I'm a New York Mets fan in a family with die-hard Texas Rangers fans. It makes for some awkward moments. The Mets are doing what they do -- falling behind with Big Apple style (heartbreaking style). The Rangers are doing what they do -- swatting aside the competition as anyone would pesky mosquitoes. It really chaps my hide. Nevertheless, I love baseball, especially watching it from within a stadium. So, when I was presented with two all-you-can-eat-seats tickets to an Angels-Rangers game, I snatched them from the hands, like the Angels would surely snatch victory from the jaws of the red-hot Rangers. Alas, that wouldn't be the case. The game was among most boring pitchers' duels I had ever seen. The Rangers' first-inning home run single was all it took for the team to gain the upper hand and end triumphant.
Like the Rangers' win over the LA club, the all-you-can-eat buffet at the wall-to-wall window restaurant with sticky tables was a minor success, not a blowout. There were three standout options were the popcorn, the hot dogs and the cheese-product nachos topping. The former were scooped out of a beer-bucket cooler and as addictive as stale movie popcorn. (I love stale movie popcorn.) Unfortunately, I didn't see a dispenser of fake butter. Instead of burgers -- how could there not be rubbery pre-frozen patties? -- fans munched on franks. They had a surprising snap for being boiled. But again there was disappointment associated with the pabulum. The condiment station didn't have deli mustard, only its day-glo yellow sibling. The cheese had a slight kick and didn't turn my gastrointestinal tract into a water-park flume. It was an improvement on the middle-of-nowhere goop served at many a rural Tex-Mex joint. (I'm thinking of you Griggs.)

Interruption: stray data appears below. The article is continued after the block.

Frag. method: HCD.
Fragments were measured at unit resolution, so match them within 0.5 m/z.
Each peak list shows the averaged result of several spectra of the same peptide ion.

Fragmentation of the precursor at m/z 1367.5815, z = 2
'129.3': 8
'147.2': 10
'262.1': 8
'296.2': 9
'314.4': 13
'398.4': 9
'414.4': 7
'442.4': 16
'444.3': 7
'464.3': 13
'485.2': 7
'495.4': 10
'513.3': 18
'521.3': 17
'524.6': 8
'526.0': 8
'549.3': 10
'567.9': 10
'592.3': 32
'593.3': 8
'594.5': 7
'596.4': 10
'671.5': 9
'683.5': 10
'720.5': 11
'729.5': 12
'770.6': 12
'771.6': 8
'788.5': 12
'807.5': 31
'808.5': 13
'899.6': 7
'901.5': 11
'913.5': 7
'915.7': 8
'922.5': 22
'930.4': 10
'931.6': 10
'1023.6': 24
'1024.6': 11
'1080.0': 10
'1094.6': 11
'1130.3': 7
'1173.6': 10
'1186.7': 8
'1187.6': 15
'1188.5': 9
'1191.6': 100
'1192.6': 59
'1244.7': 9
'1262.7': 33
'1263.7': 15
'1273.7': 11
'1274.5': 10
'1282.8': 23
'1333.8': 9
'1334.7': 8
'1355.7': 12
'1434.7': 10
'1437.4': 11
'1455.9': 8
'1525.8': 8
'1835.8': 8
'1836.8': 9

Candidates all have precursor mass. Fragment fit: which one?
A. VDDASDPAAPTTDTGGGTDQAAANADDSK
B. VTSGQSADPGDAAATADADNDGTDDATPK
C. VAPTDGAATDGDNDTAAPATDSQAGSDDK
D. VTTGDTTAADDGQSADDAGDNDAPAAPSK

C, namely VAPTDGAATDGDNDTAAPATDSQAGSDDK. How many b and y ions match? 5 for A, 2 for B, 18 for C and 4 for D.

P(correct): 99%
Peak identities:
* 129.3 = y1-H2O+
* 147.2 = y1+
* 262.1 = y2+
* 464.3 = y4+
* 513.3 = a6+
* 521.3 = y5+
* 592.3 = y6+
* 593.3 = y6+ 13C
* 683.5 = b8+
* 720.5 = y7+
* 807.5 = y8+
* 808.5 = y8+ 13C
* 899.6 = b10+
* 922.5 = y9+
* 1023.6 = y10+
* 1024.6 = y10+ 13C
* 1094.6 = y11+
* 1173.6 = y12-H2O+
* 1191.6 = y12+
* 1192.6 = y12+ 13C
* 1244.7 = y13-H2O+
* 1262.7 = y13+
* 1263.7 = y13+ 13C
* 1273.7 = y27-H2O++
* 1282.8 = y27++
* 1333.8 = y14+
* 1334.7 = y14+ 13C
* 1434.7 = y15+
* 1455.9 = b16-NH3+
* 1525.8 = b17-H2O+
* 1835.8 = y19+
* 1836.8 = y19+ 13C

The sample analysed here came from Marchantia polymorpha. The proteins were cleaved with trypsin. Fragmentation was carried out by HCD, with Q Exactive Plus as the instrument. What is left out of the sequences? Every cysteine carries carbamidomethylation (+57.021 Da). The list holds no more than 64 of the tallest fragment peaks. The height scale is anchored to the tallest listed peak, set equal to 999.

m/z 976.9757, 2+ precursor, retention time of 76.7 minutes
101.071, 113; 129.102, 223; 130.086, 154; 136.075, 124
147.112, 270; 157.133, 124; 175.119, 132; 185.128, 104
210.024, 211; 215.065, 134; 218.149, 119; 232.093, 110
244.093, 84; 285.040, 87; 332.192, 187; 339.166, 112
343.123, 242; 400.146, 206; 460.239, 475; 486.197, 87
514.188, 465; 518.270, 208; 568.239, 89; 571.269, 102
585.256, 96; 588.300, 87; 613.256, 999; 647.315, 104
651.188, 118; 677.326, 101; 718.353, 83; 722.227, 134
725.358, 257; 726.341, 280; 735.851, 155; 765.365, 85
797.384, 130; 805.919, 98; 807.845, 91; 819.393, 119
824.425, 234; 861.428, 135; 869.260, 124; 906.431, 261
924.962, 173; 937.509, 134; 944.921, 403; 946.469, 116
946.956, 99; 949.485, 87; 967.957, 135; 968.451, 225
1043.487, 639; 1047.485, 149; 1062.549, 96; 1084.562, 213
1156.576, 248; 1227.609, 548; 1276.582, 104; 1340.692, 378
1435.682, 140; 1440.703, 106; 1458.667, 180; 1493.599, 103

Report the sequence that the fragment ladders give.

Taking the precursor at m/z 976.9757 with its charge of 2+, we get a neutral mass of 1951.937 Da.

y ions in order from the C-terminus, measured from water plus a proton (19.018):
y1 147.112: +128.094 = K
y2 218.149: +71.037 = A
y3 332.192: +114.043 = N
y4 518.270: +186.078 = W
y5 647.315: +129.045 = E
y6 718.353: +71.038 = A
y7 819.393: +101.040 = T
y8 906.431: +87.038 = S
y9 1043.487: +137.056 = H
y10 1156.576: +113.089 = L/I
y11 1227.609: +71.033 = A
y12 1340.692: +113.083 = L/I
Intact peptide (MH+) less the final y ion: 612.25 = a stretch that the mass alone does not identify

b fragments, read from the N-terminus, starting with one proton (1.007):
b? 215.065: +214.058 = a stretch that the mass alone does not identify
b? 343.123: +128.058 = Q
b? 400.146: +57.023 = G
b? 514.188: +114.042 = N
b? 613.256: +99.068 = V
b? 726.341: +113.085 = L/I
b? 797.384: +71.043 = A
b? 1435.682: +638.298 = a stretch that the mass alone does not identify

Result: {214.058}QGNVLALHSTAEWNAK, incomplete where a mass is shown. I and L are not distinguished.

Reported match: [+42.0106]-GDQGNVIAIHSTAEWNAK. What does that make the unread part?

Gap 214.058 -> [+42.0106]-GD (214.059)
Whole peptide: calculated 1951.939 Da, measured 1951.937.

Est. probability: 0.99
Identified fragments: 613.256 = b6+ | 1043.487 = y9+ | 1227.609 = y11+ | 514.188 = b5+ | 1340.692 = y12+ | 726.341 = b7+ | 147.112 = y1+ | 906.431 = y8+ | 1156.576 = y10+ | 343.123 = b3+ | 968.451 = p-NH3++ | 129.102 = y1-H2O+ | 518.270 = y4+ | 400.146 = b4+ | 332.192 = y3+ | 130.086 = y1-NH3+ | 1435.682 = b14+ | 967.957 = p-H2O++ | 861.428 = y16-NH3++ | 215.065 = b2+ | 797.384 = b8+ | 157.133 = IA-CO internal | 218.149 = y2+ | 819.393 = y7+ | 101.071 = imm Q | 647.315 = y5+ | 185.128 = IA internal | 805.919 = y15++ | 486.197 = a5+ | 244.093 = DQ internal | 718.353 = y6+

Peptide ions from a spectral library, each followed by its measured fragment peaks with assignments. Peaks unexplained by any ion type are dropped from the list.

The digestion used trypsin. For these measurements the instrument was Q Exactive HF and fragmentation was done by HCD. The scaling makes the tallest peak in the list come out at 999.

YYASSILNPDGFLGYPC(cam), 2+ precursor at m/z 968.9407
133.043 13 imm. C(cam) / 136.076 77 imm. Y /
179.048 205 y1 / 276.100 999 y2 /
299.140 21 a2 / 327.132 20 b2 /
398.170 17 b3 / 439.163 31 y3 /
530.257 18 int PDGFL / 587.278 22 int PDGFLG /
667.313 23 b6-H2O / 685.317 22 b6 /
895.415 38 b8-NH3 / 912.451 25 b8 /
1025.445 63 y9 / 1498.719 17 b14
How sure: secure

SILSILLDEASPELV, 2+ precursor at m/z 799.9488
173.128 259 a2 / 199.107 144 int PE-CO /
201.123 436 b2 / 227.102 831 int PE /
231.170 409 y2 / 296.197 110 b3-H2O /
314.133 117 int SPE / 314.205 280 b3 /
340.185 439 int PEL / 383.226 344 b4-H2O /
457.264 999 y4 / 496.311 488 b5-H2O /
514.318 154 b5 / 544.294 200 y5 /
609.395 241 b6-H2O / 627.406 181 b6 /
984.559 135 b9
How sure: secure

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The barbecue chicken breast with onions was the biggest loser. Tough and dry, not even the commercial vat sauce could rescue it from the mouth of Satan (read: the Texas Rangers). The buns almost made the "meat" bearable. They were hearty enough to withstand the disintegrating properties of condiments.
Thankfully, there was a comedic element to my outing. The chefs (if you can call them that) were wearing toques, as if they were culinary school instructors.
If only the home team had lost!